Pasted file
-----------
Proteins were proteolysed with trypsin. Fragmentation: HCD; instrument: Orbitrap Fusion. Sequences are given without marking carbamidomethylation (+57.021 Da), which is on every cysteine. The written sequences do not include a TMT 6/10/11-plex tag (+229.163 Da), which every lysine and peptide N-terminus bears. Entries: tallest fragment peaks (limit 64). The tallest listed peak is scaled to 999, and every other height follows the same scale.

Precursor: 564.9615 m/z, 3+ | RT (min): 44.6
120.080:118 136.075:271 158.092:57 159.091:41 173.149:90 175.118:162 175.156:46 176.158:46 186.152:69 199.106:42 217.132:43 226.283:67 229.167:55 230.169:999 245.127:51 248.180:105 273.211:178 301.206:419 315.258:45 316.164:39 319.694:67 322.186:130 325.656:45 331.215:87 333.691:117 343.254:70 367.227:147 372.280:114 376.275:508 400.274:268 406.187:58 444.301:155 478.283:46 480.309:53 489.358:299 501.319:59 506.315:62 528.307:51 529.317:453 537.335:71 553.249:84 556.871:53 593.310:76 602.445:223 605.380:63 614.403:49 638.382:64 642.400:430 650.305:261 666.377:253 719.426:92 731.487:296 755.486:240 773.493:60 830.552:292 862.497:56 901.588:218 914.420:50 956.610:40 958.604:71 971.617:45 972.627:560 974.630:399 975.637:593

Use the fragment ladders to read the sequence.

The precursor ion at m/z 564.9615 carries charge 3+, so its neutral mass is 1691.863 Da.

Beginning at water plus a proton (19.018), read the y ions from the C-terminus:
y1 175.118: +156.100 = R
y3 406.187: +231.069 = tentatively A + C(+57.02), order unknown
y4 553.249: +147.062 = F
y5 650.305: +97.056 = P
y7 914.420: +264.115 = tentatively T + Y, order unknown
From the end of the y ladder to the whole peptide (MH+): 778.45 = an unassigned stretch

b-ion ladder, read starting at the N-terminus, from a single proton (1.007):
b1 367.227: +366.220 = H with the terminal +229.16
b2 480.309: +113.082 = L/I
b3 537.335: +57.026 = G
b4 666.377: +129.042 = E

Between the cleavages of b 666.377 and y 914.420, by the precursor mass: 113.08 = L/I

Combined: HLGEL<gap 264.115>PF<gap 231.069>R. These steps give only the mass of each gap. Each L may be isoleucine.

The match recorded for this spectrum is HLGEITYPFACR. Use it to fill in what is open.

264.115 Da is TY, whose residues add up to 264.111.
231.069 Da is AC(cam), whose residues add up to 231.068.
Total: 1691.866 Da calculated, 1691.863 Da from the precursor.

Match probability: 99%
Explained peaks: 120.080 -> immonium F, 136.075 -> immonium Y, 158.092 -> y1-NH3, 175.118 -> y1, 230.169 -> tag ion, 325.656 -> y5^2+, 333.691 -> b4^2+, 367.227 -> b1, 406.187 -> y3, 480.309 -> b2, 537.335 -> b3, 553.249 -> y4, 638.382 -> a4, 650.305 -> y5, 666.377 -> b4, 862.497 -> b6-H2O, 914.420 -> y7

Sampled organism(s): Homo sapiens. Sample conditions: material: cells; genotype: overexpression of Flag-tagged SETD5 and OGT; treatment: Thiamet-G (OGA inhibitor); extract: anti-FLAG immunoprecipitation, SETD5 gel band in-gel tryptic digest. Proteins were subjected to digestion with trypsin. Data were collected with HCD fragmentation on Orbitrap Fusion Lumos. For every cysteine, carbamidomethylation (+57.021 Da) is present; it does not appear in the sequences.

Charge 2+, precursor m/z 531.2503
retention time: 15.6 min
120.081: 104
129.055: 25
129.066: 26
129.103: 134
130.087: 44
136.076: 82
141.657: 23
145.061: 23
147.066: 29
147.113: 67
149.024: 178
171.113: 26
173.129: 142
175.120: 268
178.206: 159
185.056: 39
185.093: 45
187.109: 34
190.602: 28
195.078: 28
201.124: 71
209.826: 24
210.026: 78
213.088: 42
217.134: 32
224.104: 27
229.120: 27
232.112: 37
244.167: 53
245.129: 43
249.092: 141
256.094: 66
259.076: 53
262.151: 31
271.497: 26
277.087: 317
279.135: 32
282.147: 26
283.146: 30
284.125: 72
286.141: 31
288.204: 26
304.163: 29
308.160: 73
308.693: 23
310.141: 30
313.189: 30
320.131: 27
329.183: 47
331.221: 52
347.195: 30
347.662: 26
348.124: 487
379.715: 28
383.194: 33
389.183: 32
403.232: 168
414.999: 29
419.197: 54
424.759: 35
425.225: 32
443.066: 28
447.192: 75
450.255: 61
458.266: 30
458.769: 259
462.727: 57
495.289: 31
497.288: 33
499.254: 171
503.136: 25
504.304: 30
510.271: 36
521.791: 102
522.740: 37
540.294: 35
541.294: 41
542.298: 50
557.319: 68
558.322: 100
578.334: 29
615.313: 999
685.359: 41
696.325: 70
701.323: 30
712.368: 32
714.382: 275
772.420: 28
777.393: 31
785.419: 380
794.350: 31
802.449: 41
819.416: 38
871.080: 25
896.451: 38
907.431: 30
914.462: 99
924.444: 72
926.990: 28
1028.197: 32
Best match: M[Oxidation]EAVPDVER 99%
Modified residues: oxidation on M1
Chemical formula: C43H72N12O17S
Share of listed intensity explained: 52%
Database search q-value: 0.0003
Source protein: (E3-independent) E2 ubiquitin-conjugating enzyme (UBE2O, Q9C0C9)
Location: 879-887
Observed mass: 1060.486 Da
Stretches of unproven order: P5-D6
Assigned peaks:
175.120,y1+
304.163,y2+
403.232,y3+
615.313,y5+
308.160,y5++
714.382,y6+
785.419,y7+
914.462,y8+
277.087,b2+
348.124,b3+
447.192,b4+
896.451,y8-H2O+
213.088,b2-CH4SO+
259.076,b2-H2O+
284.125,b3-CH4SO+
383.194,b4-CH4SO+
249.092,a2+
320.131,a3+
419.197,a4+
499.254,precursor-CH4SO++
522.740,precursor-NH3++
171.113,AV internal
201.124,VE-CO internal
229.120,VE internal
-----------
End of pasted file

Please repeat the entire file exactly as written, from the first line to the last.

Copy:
Proteins were proteolysed with trypsin. Fragmentation: HCD; instrument: Orbitrap Fusion. Sequences are given without marking carbamidomethylation (+57.021 Da), which is on every cysteine. The written sequences do not include a TMT 6/10/11-plex tag (+229.163 Da), which every lysine and peptide N-terminus bears. Entries: tallest fragment peaks (limit 64). The tallest listed peak is scaled to 999, and every other height follows the same scale.

Precursor: 564.9615 m/z, 3+ | RT (min): 44.6
120.080:118 136.075:271 158.092:57 159.091:41 173.149:90 175.118:162 175.156:46 176.158:46 186.152:69 199.106:42 217.132:43 226.283:67 229.167:55 230.169:999 245.127:51 248.180:105 273.211:178 301.206:419 315.258:45 316.164:39 319.694:67 322.186:130 325.656:45 331.215:87 333.691:117 343.254:70 367.227:147 372.280:114 376.275:508 400.274:268 406.187:58 444.301:155 478.283:46 480.309:53 489.358:299 501.319:59 506.315:62 528.307:51 529.317:453 537.335:71 553.249:84 556.871:53 593.310:76 602.445:223 605.380:63 614.403:49 638.382:64 642.400:430 650.305:261 666.377:253 719.426:92 731.487:296 755.486:240 773.493:60 830.552:292 862.497:56 901.588:218 914.420:50 956.610:40 958.604:71 971.617:45 972.627:560 974.630:399 975.637:593

Use the fragment ladders to read the sequence.

The precursor ion at m/z 564.9615 carries charge 3+, so its neutral mass is 1691.863 Da.

Beginning at water plus a proton (19.018), read the y ions from the C-terminus:
y1 175.118: +156.100 = R
y3 406.187: +231.069 = tentatively A + C(+57.02), order unknown
y4 553.249: +147.062 = F
y5 650.305: +97.056 = P
y7 914.420: +264.115 = tentatively T + Y, order unknown
From the end of the y ladder to the whole peptide (MH+): 778.45 = an unassigned stretch

b-ion ladder, read starting at the N-terminus, from a single proton (1.007):
b1 367.227: +366.220 = H with the terminal +229.16
b2 480.309: +113.082 = L/I
b3 537.335: +57.026 = G
b4 666.377: +129.042 = E

Between the cleavages of b 666.377 and y 914.420, by the precursor mass: 113.08 = L/I

Combined: HLGEL<gap 264.115>PF<gap 231.069>R. These steps give only the mass of each gap. Each L may be isoleucine.

The match recorded for this spectrum is HLGEITYPFACR. Use it to fill in what is open.

264.115 Da is TY, whose residues add up to 264.111.
231.069 Da is AC(cam), whose residues add up to 231.068.
Total: 1691.866 Da calculated, 1691.863 Da from the precursor.

Match probability: 99%
Explained peaks: 120.080 -> immonium F, 136.075 -> immonium Y, 158.092 -> y1-NH3, 175.118 -> y1, 230.169 -> tag ion, 325.656 -> y5^2+, 333.691 -> b4^2+, 367.227 -> b1, 406.187 -> y3, 480.309 -> b2, 537.335 -> b3, 553.249 -> y4, 638.382 -> a4, 650.305 -> y5, 666.377 -> b4, 862.497 -> b6-H2O, 914.420 -> y7

Sampled organism(s): Homo sapiens. Sample conditions: material: cells; genotype: overexpression of Flag-tagged SETD5 and OGT; treatment: Thiamet-G (OGA inhibitor); extract: anti-FLAG immunoprecipitation, SETD5 gel band in-gel tryptic digest. Proteins were subjected to digestion with trypsin. Data were collected with HCD fragmentation on Orbitrap Fusion Lumos. For every cysteine, carbamidomethylation (+57.021 Da) is present; it does not appear in the sequences.

Charge 2+, precursor m/z 531.2503
retention time: 15.6 min
120.081: 104
129.055: 25
129.066: 26
129.103: 134
130.087: 44
136.076: 82
141.657: 23
145.061: 23
147.066: 29
147.113: 67
149.024: 178
171.113: 26
173.129: 142
175.120: 268
178.206: 159
185.056: 39
185.093: 45
187.109: 34
190.602: 28
195.078: 28
201.124: 71
209.826: 24
210.026: 78
213.088: 42
217.134: 32
224.104: 27
229.120: 27
232.112: 37
244.167: 53
245.129: 43
249.092: 141
256.094: 66
259.076: 53
262.151: 31
271.497: 26
277.087: 317
279.135: 32
282.147: 26
283.146: 30
284.125: 72
286.141: 31
288.204: 26
304.163: 29
308.160: 73
308.693: 23
310.141: 30
313.189: 30
320.131: 27
329.183: 47
331.221: 52
347.195: 30
347.662: 26
348.124: 487
379.715: 28
383.194: 33
389.183: 32
403.232: 168
414.999: 29
419.197: 54
424.759: 35
425.225: 32
443.066: 28
447.192: 75
450.255: 61
458.266: 30
458.769: 259
462.727: 57
495.289: 31
497.288: 33
499.254: 171
503.136: 25
504.304: 30
510.271: 36
521.791: 102
522.740: 37
540.294: 35
541.294: 41
542.298: 50
557.319: 68
558.322: 100
578.334: 29
615.313: 999
685.359: 41
696.325: 70
701.323: 30
712.368: 32
714.382: 275
772.420: 28
777.393: 31
785.419: 380
794.350: 31
802.449: 41
819.416: 38
871.080: 25
896.451: 38
907.431: 30
914.462: 99
924.444: 72
926.990: 28
1028.197: 32
Best match: M[Oxidation]EAVPDVER 99%
Modified residues: oxidation on M1
Chemical formula: C43H72N12O17S
Share of listed intensity explained: 52%
Database search q-value: 0.0003
Source protein: (E3-independent) E2 ubiquitin-conjugating enzyme (UBE2O, Q9C0C9)
Location: 879-887
Observed mass: 1060.486 Da
Stretches of unproven order: P5-D6
Assigned peaks:
175.120,y1+
304.163,y2+
403.232,y3+
615.313,y5+
308.160,y5++
714.382,y6+
785.419,y7+
914.462,y8+
277.087,b2+
348.124,b3+
447.192,b4+
896.451,y8-H2O+
213.088,b2-CH4SO+
259.076,b2-H2O+
284.125,b3-CH4SO+
383.194,b4-CH4SO+
249.092,a2+
320.131,a3+
419.197,a4+
499.254,precursor-CH4SO++
522.740,precursor-NH3++
171.113,AV internal
201.124,VE-CO internal
229.120,VE internal